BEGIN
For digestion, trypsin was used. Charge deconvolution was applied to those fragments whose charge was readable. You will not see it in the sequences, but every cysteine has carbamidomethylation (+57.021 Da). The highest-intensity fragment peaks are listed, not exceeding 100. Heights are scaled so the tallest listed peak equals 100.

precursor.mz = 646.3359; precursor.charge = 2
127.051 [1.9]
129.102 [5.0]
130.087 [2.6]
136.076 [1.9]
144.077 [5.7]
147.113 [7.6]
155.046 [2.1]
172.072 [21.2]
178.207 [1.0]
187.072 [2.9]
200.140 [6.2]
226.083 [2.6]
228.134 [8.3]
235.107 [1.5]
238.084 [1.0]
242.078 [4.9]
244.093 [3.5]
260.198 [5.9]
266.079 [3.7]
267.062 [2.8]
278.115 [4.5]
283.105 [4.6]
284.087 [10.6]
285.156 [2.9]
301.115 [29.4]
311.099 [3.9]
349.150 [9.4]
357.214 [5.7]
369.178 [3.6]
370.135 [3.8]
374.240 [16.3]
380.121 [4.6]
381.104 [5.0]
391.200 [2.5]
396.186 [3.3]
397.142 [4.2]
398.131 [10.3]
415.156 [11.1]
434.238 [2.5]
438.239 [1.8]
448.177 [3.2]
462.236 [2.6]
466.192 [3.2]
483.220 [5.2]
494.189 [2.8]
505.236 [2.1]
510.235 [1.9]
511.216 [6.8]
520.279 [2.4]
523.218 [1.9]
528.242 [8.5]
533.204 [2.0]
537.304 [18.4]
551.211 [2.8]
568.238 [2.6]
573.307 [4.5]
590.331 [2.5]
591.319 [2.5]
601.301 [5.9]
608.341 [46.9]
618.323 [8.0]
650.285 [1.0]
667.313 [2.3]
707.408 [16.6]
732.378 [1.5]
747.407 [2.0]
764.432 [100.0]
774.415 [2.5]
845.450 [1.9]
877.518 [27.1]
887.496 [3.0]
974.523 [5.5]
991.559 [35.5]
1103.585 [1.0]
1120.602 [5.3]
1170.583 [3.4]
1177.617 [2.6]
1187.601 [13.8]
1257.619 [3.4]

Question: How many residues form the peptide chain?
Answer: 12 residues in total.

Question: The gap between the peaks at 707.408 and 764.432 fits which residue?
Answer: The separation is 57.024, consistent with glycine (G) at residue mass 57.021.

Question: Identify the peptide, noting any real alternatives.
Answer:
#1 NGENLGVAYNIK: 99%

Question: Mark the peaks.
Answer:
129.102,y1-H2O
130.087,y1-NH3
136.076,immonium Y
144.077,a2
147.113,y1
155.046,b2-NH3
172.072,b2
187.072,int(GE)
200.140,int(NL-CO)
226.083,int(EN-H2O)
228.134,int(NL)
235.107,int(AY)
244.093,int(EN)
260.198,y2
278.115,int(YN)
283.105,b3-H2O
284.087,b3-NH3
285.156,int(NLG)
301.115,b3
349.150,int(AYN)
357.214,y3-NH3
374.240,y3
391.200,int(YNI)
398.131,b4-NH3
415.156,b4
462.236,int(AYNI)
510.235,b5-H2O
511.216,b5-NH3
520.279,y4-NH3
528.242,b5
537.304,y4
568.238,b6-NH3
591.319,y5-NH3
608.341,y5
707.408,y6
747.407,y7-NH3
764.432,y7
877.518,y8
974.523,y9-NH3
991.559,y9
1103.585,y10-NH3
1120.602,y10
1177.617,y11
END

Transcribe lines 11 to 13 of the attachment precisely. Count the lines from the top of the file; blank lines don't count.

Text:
178.207 [1.0]
187.072 [2.9]
200.140 [6.2]